Results from a survey of patients in the United Kingdom showed patients with sickle cell disease diagnosed with COVID-19 and who had mild symptoms were more likely to die or require mechanical ventilation than those with more severe symptoms of COVID-19.
Results from a survey of patients in the United Kingdom showed patients with sickle cell disease (SCD) diagnosed with novel coronavirus 2019 (COVID-19) and who had mild symptoms were more likely to die or require mechanical ventilation than those with more severe symptoms of COVID-19. Furthermore, COVID-19 mortality was higher among all ethnic groups compared with whites, according to data presented at the 2020 European Hematology Association Congress.1
Paul Telfer, MD, a senior lecturer at Queen Mary University of London, Barts Health NHS Trust in London, UK, delivered topline results from a survey of patient data reported to 10 regional Haemoglobinopathy Coordinating Centres up to June 5. The data included confirmed and suspected COVID-19 cases in 228 adults and children with hemoglobinopathies and rare anemias.
He said adults with SCD may be at increased risk from COVID-19, but it is not yet possible to make valid comparisons with the general UK population. These data will be updated with other national and international datasets to improve analysis of outcomes.
The World Health Organization reported more than 7.6 million confirmed cases of COVID-19 worldwide and 427,630 deaths as of June 14. That includes more than 2 million cases and 114,466 deaths in the United States and 294,379 cases and 41,662 deaths in the United Kingdom.2
Roughly 80% of patients in the study were diagnosed with SCD, with thalassemia disorders, and diamond blackfan and other rare anemias. Overall, patients in the study were more likely to exhibit severe symptoms, but those with mild symptoms were roughly twice as likely to die and more than 2.5 times more likely require mechanical ventilation.
“This was not expected,” Telfer said. “There may be confounding factors that need to be taken into account when interpreting these results.”
In the general population, men are much more likely to die from COVID-19. Data published April 29 showed that infected men were 2.4 times more likely to die than women (70.3% vs. 29.7%, P = .016).3 However, Telfer and colleagues found that men with sickle cell were not at significantly greater risk for death.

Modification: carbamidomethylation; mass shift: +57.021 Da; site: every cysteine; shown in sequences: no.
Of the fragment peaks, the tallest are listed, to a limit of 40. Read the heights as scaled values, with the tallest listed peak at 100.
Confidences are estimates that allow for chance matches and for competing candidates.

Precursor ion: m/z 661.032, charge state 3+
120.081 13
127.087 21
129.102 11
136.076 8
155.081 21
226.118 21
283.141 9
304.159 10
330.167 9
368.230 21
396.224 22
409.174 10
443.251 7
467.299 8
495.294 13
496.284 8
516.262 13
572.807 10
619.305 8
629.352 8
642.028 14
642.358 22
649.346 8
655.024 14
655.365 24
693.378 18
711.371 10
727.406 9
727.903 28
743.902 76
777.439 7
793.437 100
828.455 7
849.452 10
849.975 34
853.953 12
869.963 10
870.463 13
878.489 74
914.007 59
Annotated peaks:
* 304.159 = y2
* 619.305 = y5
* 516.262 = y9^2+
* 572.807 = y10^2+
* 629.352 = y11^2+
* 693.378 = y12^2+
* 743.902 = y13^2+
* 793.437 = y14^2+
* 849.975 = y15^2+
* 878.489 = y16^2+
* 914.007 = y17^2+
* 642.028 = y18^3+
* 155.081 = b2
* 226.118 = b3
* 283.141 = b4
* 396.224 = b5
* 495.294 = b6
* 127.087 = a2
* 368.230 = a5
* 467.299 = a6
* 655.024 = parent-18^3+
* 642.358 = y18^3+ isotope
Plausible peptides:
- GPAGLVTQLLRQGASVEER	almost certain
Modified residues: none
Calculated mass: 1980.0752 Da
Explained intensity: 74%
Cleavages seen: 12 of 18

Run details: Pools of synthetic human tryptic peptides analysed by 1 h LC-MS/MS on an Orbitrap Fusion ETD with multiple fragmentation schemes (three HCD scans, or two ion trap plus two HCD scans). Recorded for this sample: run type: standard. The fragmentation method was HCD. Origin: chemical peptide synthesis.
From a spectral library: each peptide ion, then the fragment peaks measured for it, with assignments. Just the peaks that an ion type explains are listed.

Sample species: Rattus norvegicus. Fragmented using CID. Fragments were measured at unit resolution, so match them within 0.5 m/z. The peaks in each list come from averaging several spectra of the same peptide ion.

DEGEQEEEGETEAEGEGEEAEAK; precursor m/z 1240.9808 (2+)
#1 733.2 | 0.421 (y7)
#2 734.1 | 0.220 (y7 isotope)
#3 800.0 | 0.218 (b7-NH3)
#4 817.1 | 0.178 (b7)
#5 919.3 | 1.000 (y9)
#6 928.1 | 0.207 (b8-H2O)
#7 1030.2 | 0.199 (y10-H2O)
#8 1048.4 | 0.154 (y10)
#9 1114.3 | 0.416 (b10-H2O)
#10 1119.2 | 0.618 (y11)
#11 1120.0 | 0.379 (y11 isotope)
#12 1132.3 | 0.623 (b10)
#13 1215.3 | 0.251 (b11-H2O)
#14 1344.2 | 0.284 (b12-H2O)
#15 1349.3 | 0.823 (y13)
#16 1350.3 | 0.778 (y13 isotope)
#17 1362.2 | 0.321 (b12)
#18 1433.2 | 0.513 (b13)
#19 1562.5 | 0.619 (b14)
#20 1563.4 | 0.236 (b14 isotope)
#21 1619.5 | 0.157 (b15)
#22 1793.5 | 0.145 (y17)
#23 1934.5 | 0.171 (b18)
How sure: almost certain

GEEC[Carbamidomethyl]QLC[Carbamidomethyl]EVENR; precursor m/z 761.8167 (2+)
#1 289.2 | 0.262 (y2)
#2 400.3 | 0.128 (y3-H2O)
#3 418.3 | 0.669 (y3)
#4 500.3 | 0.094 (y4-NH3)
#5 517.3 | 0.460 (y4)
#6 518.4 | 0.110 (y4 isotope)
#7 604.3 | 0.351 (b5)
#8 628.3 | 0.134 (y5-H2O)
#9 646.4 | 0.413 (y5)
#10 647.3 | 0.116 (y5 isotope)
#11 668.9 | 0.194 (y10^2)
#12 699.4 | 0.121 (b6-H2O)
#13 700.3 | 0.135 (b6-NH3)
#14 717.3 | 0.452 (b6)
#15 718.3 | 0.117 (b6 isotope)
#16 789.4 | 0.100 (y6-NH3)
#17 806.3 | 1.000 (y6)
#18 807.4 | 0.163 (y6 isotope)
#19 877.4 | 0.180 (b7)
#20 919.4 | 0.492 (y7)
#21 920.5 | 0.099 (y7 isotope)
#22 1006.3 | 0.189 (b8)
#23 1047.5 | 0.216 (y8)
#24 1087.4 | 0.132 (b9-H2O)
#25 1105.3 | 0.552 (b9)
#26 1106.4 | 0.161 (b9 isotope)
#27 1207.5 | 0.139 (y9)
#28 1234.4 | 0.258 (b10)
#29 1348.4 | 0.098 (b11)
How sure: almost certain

“Gender didn’t seem to be a risk factor for adverse outcome,” Telfer said. “Although there were slightly more women who became infected, when you look at the adverse outcomes in terms of infected patients who had an adverse outcome, there's really no significant difference between men and women.”
Age has been identified as a risk factor for death in the general population and that was also true in patients with SCD. Data published in The Lancet estimated that the total overall death rate from COVID-19 was 0.66%, from a low of 0.0016% in children aged 9 years and younger to a high of 7.8% in people aged 80 years and older. Patients aged 80 and older had the highest estimated case fatality ratio (13.4%; 95% CI, 11.2-15.9).4
Telfer and colleagues found that patients aged 50 years and older had the highest rate of infection, death, and serious outcomes. Older patients were nearly 4 times more likely to die and 3 times more likely to require ventilation compared with patients aged 19 to 49 years.
Results from a recent study conducted by the British government found that black ethnic groups had the highest age standardized diagnosis rates of COVID-19 per 100,000 population were in people of black ethnic groups (486 in women and 649 in men) while people in white ethnic groups had the (220 in women and 224 in men).5
After accounting for the effect of sex, age, deprivation and region, investigators found that the risk for death among people of Chinese, Indian, Pakistani, other Asian, Caribbean and other black ethnicity was 10% to 50% greater than whites.5
In the United States, 22% counties are disproportionately black and accounted for 52% of COVID-19 diagnoses and 58% of COVID-19 deaths nationally.6
Telfer said that racial disparities could explain some of the findings in the sickle cell population.